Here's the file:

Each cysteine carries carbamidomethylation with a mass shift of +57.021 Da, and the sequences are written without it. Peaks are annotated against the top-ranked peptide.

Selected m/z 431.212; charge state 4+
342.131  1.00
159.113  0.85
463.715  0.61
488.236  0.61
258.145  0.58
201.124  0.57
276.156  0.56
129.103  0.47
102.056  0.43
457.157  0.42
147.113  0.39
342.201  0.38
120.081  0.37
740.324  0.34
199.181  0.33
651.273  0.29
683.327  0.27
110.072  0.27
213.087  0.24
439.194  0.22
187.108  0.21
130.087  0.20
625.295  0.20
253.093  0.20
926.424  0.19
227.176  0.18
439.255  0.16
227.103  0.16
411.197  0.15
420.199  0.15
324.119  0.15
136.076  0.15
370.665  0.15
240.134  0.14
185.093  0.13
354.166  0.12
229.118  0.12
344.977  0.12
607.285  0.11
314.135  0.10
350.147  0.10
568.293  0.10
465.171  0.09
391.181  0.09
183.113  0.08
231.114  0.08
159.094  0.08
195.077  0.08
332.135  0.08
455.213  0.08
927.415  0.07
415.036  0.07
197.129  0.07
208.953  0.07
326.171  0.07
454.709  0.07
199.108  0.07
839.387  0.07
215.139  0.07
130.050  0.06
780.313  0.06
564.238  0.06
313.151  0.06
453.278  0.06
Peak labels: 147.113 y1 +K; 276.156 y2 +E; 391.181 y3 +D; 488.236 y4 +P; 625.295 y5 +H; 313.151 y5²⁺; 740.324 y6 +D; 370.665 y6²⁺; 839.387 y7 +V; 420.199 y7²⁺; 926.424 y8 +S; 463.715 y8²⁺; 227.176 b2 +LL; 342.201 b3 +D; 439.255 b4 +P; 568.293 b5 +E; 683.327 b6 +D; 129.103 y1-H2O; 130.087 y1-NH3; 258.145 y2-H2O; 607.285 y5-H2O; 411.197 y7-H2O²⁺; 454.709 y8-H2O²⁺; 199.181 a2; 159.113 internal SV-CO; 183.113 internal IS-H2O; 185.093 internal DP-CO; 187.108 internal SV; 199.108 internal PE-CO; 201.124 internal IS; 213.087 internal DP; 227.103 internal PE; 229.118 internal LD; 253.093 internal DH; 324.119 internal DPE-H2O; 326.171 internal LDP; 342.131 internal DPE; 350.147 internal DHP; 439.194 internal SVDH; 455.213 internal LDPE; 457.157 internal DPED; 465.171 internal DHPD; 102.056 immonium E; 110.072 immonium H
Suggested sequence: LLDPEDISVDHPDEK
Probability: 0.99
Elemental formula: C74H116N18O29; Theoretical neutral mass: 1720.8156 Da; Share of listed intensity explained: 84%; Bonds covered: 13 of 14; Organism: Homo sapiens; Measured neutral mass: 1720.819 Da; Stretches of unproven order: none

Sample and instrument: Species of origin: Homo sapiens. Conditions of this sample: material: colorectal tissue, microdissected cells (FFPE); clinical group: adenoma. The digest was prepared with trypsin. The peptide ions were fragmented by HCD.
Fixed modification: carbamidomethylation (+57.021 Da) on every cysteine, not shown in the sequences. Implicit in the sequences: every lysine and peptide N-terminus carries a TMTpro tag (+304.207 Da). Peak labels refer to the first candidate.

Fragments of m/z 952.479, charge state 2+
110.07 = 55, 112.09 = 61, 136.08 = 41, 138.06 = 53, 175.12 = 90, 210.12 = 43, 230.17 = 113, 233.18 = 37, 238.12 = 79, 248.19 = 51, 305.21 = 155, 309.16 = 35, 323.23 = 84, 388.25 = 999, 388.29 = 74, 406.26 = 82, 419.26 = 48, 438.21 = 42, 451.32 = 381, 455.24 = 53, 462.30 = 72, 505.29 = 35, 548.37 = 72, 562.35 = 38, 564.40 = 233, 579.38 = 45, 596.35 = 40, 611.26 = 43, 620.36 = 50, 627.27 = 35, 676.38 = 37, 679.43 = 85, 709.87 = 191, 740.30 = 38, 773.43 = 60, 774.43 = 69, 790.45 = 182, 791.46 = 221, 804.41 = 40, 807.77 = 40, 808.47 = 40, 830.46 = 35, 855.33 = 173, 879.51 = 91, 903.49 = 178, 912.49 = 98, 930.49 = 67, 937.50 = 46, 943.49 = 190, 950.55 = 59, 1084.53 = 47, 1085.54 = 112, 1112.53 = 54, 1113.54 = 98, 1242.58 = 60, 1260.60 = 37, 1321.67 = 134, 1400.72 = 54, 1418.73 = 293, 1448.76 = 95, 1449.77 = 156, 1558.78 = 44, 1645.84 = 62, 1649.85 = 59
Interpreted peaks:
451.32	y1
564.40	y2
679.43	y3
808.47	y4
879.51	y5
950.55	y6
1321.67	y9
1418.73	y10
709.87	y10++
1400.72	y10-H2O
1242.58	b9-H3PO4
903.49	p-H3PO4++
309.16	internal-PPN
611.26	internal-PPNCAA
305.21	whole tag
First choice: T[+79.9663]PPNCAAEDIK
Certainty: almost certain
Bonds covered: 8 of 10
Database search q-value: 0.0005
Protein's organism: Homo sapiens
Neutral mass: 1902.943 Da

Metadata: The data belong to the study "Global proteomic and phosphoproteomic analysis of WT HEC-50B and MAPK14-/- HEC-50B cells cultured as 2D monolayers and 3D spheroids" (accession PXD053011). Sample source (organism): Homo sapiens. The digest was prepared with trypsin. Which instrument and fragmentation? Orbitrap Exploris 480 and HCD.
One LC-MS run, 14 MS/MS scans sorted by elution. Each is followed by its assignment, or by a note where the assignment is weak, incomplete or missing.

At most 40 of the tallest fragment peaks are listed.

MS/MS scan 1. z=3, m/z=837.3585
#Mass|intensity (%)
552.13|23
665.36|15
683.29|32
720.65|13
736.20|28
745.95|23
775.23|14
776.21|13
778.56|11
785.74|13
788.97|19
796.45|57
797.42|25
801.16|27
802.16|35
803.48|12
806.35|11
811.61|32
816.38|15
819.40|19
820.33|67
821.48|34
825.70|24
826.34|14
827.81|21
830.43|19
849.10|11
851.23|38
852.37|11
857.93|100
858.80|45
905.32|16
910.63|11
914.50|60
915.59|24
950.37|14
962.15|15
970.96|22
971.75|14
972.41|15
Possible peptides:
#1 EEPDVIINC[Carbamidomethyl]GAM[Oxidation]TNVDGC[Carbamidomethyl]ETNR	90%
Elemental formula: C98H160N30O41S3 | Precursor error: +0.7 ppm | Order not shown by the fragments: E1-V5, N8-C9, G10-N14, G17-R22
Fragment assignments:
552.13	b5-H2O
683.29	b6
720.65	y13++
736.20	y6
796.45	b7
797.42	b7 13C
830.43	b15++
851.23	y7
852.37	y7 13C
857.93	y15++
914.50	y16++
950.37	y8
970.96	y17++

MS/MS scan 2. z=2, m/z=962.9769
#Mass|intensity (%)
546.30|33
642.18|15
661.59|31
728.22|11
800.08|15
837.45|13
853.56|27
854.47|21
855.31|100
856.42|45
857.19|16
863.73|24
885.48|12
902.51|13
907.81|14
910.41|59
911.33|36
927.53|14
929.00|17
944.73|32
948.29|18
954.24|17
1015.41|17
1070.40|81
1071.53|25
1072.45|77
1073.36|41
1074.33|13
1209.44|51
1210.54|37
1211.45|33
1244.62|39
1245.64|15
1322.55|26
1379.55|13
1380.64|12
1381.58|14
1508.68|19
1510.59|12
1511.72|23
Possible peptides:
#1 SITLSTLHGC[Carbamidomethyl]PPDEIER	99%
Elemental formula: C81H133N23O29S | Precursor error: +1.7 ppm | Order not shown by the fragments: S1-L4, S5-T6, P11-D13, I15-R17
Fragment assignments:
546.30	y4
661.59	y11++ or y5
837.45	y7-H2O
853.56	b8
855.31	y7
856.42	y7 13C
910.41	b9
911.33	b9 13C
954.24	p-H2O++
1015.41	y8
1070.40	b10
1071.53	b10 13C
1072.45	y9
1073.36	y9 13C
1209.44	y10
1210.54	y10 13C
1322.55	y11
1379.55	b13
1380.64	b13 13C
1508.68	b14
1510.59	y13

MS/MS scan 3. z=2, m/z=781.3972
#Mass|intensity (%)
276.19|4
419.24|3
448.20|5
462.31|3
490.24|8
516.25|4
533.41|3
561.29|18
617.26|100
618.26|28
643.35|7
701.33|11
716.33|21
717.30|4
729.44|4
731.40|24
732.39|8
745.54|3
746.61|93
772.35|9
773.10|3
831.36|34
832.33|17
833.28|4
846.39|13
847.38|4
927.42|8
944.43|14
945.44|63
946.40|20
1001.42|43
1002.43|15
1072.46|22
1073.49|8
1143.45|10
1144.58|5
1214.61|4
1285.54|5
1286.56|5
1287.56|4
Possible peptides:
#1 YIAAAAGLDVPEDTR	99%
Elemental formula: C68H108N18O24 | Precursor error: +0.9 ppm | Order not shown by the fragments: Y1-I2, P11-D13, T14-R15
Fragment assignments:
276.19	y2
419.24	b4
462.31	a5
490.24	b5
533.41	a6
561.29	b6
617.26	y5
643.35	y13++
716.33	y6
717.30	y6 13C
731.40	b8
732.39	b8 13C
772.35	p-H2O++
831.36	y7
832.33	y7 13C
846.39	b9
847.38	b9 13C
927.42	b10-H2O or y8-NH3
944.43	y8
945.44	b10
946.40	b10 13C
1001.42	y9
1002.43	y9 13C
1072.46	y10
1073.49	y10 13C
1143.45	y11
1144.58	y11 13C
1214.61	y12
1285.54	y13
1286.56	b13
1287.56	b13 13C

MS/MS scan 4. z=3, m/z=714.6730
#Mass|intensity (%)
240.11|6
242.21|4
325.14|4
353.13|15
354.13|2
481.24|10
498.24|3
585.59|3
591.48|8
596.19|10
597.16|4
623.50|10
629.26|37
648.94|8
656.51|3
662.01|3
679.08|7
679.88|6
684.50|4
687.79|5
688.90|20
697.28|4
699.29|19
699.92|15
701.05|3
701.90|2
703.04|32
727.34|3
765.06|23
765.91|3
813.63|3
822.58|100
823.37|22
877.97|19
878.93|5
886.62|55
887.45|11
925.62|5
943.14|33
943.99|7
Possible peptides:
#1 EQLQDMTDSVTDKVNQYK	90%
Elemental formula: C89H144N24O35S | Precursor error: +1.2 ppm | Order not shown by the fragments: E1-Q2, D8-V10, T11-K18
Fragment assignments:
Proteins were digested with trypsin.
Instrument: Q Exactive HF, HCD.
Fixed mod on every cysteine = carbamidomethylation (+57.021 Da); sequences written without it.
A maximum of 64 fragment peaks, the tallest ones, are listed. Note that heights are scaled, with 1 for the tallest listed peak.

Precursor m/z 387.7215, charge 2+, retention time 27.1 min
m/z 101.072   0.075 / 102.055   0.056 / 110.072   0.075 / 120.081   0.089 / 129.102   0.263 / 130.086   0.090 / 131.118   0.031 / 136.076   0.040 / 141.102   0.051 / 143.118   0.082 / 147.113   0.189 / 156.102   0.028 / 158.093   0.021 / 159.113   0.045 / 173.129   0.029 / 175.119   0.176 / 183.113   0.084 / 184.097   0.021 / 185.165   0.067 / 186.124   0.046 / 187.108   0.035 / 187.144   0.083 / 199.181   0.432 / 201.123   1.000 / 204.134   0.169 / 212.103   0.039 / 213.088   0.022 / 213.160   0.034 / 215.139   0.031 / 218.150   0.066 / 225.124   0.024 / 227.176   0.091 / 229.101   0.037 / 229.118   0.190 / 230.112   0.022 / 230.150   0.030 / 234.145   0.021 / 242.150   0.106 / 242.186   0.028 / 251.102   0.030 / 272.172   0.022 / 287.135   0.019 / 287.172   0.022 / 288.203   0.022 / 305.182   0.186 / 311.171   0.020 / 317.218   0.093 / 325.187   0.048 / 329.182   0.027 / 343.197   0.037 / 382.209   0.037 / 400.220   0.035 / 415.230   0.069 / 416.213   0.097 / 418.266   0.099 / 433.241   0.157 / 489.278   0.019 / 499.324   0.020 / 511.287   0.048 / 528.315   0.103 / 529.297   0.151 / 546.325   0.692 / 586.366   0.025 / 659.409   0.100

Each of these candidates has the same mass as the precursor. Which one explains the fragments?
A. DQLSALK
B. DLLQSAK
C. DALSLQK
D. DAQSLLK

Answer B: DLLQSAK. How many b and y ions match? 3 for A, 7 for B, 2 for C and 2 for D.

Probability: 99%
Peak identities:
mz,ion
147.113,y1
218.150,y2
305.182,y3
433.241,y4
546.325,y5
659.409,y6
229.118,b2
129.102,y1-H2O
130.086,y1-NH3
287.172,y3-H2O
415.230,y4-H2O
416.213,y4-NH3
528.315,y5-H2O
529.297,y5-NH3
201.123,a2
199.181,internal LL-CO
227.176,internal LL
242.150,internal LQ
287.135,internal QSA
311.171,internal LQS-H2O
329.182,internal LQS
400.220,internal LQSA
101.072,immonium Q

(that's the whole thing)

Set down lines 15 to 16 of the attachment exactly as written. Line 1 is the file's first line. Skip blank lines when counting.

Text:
120.081  0.37
740.324  0.34